The SW face of Sunburst. Old avalanche debris is covered by 8" or so of new snow from Friday, Dec 15th. 


-


Mountain Weather

Partly cloudy skies were over the forecast area yesterday. During the past 48-hours there has been no precipitation. During the past 24-hours winds have been light from the East and North and temperatures in the mid 20's at most locations. Overnight, an inversion has set in and valley bottoms are in the low teens while ridgelines are in the upper teens.

Today, we can expect a mostly sunny day. Ridgetop winds are forecast to remain light, 5-10mph from a Northerly direction and switch to Easterly tonight, remaining light. Temperatures in valley bottoms should climb during the day to the mid 20'sF while ridgetops remain in the low teens. 

Tuesday, another round of snow is headed our way as a bearing low pushes a front over Southcentral. This system looks to be cold enough for snow close to sea level, it also should favor Anchorage, Hatcher Pass and bring a several inch refresh to our neighborhood in Turnagain Pass. Make sure and check tomorrow's advisory!

 

PRECIPITATION 24-hour data (6am - 6am)

  Temp Avg (F) Snow (in) Water (in) Snow Depth (in)
Center Ridge (1880') 24  33 
Summit Lake (1400') 25  27 
Alyeska Mid (1700')  18 10 

 

RIDGETOP 24-hour data (6am - 6am)

  Temp Avg (F) Wind Dir Wind Avg (mph) Wind Gust (mph)
Sunburst (3812') *n/a  *n/a   *n/a   *n/a  
Seattle Ridge(2400') 22  SE 

This is a general backcountry avalanche advisory issued for Turnagain Arm with Turnagain Pass as the core advisory area (this advisory does not apply to highways, railroads, or operating ski areas).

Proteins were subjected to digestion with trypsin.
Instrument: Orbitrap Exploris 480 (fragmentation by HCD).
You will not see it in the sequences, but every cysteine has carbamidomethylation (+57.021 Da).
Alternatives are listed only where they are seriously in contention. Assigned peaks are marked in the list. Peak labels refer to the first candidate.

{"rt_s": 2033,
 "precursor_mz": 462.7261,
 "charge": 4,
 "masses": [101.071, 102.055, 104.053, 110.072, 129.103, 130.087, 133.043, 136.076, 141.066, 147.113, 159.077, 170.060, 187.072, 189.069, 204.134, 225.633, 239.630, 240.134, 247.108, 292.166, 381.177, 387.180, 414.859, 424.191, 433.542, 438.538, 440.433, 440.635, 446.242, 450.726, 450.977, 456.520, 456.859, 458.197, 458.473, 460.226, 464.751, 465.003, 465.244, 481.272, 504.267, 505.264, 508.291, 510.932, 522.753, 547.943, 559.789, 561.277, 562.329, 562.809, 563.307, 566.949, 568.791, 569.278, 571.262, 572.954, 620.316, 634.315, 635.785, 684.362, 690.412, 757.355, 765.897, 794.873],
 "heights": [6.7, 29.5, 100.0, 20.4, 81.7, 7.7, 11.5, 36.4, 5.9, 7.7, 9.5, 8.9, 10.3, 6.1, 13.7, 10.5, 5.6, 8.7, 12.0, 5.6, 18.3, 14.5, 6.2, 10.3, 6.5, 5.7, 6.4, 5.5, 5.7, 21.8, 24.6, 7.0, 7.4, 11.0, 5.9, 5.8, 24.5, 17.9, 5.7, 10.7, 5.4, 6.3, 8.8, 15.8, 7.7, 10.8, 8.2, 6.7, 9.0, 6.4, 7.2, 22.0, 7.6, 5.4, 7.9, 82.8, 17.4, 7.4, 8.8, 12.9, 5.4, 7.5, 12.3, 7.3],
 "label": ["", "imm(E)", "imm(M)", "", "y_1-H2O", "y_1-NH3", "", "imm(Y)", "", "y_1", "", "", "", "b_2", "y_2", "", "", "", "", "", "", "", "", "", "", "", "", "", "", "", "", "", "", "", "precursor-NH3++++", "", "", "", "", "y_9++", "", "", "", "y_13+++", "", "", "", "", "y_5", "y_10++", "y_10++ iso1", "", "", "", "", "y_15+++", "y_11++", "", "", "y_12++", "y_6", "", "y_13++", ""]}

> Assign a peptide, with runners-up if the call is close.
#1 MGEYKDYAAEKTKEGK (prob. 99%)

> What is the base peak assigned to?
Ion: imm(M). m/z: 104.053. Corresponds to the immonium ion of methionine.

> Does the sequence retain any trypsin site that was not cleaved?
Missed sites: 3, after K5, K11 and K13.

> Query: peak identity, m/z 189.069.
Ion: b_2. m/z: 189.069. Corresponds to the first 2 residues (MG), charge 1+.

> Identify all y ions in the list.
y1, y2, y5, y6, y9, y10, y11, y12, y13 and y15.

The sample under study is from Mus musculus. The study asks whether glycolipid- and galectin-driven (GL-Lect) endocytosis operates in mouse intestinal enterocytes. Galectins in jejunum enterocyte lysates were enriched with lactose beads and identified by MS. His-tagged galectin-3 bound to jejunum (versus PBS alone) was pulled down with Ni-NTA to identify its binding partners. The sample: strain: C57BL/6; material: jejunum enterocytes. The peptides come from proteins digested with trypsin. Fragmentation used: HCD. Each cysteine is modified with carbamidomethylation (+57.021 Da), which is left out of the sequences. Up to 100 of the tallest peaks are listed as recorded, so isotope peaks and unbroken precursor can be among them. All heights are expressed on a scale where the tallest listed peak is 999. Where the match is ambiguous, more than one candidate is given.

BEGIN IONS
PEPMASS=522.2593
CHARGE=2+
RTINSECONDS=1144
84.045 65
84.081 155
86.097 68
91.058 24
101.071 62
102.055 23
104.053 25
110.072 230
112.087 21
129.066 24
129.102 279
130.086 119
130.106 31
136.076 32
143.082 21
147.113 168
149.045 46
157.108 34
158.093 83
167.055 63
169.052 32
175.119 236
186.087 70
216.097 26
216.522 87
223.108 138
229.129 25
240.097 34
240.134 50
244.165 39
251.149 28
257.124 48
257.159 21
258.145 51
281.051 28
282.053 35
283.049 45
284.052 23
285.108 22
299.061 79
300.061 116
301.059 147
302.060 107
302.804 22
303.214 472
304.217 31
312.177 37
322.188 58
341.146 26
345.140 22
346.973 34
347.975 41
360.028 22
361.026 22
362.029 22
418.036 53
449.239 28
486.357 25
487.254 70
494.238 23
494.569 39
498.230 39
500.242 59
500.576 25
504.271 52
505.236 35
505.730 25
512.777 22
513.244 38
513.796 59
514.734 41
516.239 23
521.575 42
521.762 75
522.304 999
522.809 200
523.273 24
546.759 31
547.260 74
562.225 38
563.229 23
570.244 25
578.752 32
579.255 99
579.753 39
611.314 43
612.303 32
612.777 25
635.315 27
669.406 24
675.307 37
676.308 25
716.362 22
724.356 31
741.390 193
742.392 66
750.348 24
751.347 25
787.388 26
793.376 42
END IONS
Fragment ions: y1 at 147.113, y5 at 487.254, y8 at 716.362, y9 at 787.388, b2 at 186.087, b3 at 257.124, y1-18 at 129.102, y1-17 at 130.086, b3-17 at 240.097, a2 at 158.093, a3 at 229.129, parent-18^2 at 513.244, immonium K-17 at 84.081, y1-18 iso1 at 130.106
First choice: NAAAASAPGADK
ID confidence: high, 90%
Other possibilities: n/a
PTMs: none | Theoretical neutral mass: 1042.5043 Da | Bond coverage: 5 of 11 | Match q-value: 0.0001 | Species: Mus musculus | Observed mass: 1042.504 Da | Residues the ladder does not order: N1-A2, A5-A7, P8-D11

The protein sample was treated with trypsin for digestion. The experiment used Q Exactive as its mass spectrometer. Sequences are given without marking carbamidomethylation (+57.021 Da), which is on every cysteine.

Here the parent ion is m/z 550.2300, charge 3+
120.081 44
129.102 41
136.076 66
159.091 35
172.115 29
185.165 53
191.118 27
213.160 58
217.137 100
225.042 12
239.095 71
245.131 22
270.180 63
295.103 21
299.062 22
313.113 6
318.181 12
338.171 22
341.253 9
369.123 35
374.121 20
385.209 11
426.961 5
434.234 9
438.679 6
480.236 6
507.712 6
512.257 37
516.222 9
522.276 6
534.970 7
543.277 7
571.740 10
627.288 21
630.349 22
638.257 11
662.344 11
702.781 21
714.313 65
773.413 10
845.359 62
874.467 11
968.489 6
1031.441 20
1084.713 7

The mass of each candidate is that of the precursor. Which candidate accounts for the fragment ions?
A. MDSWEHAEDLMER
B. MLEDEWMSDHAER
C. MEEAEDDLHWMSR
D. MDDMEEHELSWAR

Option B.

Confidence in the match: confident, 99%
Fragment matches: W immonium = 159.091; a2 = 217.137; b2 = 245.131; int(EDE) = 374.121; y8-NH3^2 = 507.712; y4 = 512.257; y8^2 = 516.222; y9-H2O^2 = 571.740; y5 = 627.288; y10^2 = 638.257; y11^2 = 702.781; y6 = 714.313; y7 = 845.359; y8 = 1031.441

Winter snowmachine use open/closed status and riding conditions updates

Riding status is not associated with avalanche danger. An area will be open to motorized use in accordance to the Forest Management Plan when snow coverage is adequate to protect underlying vegetation. Backcountry hazards including avalanche hazard are always present regardless of the open status of motorized use areas.

(Updated: May 06, 2018 )

AREA STATUS WEATHER AND RIDING CONDITIONS
Glacier District
Johnson Pass: ClosedClosed as of April 20th
Placer River: ClosedClosed as of April 17th
Skookum Drainage: ClosedClosed as of April 1st.
Turnagain Pass: ClosedClosed as of May 7th. Happy summer, see ya when the snow flies!
Twentymile: ClosedClosed as of April 13th
Seward District
Carter Lake: ClosedClosed as of 4/27
Lost Lake Trail: ClosedClosed as of April 13th
Primrose Trail: ClosedClosed as of April 13th
Resurrection Pass Trail: ClosedClosed as of April 20th
Snug Harbor: ClosedClosed as of 4/27
South Fork Snow River Corridor: ClosedClosed as of April 13th
Summit Lake: ClosedClosed as of April 20th

Subscribe to the Turnagain Area Avalanche Advisory:

The information in this advisory is from the U.S. Forest Service, which is solely responsible for its content. This advisory describes general avalanche conditions and local variations always occur. This advisory provided by the Chugach National Forest, in partnership with Friends of the Chugach National Forest Avalanche Information Center.


USFS SNOW AND AVALANCHE HOTLINE (907) 754-2369
If you have comments or questions regarding CNFAIC operations or winter recreation management, please email staff@chugachavalanche.org
© 2018 Chugach National Forest Avalanche Information Center. All rights reserved.
FCNFAIC